I’ve been writing this blog since I was 15. Blogs have long since gone out of fashion in the past decade, replaced by social media that has become increasingly capitalistic. Everyone on Instagram is trying to sell you something. Everyone on TikTok is trying to sell you the idea of something. I exaggerate, of course, but that’s what it feels like. The main reason I have stuck with blogging (albeit with many hiatuses) is that it hasn’t lost its authenticity for me. I don’t have monetised ads on my website, I don’t use affiliate marketing. And right now, at this moment in time, I’m not trying to sell you anything. If I get my current novel published, that may change. But right now, I am coming to you as me – a self I don’t have much freedom to express in my daily life. I can say what I think, and you have a choice as to whether you read it. Every time I go to post on Instagram, I think twice about how it could be misconstrued. I deactivated my twitter account and reactivate it from time to time to lurk, but never post anything anymore. Social media feels like a performance. Not performing some idealised existence, or trying to make my life look different than it is. Just performing being a person, full stop. I don’t understand how my mind can feel so full of life, full of ideas, full of potential, and none of that translates into my outward personality. I don’t understand how there is a version of myself that is so loved by the few people who know her, and I have to keep her hidden from 99% of the world because I don’t know how to translate her into their language.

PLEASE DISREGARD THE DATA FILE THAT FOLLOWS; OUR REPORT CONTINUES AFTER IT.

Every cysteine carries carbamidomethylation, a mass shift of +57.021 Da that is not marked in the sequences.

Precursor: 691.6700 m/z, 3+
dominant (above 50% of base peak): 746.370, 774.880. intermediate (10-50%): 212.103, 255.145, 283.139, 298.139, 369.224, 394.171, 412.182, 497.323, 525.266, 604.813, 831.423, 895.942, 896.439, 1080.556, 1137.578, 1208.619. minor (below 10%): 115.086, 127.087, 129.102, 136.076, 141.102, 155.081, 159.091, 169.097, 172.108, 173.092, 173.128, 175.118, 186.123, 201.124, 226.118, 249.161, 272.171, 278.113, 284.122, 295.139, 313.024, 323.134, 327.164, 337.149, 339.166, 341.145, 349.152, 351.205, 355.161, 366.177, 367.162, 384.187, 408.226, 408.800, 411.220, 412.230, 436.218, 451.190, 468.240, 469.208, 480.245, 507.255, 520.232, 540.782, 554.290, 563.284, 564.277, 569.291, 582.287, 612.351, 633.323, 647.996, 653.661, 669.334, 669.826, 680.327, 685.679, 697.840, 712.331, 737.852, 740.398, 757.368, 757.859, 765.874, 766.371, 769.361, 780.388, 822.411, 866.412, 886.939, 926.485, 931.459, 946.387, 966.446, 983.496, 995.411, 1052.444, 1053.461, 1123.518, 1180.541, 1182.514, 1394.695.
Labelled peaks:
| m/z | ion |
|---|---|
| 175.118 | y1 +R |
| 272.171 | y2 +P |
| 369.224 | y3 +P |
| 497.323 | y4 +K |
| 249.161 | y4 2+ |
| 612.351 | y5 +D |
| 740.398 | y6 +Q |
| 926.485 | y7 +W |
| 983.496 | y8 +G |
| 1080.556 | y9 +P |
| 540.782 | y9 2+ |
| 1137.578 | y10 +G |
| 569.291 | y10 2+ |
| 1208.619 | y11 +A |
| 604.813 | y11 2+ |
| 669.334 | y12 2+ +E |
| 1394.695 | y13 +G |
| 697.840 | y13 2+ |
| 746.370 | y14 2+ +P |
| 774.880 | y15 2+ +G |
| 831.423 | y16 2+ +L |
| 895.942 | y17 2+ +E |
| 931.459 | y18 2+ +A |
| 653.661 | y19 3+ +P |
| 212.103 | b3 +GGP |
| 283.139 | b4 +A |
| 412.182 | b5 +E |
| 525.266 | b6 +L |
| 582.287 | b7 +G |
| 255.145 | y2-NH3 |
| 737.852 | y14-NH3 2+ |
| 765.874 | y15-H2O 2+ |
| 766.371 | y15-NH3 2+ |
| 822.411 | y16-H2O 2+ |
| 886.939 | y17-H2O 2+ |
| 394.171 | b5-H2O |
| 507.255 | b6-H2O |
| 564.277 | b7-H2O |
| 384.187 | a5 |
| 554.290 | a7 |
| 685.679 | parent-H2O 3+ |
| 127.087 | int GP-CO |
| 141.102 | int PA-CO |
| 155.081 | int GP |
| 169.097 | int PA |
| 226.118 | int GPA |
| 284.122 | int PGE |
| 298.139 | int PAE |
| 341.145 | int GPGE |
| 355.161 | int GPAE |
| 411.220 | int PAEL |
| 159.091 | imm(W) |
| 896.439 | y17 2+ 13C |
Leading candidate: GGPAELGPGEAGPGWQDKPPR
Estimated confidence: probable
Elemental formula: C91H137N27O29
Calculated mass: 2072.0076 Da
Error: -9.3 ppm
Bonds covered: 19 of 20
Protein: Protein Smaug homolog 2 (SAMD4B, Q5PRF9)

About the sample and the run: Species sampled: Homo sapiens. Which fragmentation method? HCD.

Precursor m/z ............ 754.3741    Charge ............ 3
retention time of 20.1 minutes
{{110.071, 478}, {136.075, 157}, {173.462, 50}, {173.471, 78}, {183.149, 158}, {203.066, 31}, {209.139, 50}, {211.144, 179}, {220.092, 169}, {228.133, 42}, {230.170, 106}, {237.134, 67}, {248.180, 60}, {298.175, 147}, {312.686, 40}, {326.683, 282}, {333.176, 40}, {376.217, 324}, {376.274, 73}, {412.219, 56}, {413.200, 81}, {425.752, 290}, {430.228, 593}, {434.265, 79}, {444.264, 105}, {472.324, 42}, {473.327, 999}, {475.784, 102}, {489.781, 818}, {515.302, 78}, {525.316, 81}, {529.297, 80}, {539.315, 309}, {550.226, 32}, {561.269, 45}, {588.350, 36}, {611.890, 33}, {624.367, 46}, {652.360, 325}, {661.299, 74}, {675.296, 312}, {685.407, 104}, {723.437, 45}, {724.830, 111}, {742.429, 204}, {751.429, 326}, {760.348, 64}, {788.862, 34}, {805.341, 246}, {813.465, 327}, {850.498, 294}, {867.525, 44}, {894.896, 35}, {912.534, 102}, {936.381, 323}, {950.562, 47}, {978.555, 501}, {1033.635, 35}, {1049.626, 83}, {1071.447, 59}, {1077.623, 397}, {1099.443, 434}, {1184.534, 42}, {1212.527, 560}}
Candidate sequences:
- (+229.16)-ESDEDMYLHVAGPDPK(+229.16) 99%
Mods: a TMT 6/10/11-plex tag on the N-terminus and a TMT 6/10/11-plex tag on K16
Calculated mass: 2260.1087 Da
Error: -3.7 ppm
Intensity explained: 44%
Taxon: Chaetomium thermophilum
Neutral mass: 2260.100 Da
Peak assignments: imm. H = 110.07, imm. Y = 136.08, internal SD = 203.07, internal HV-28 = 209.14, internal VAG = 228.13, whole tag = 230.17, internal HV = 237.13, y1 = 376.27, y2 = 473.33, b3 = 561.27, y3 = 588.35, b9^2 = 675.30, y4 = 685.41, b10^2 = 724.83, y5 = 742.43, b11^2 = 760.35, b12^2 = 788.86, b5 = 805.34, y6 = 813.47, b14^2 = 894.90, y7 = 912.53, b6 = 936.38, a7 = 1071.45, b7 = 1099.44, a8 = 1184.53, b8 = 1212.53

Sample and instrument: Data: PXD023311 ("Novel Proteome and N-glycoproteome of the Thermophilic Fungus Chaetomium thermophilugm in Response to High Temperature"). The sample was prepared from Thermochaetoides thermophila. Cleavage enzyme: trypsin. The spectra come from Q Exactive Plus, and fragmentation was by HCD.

When I write my novels, I can put all my thoughts, my ideas, my fixations and my humour out into the world, and it’s not marred by my own awkwardness. I can remove the Eliza vessel from the equation, and people get to see who I really am, without my “self” getting in the way. That sounds really sad, when I phrase it like that. I’m like a plant that grows in a really specific environment. I wilt so easily, not because I am broken, but because my environment is so alien to my nature. Every so often I capture glimpses of my full, vibrant self; I remember she exists. I remember that I am intelligent, that I am creative, that I actually like being around people when I can talk to them about something interesting.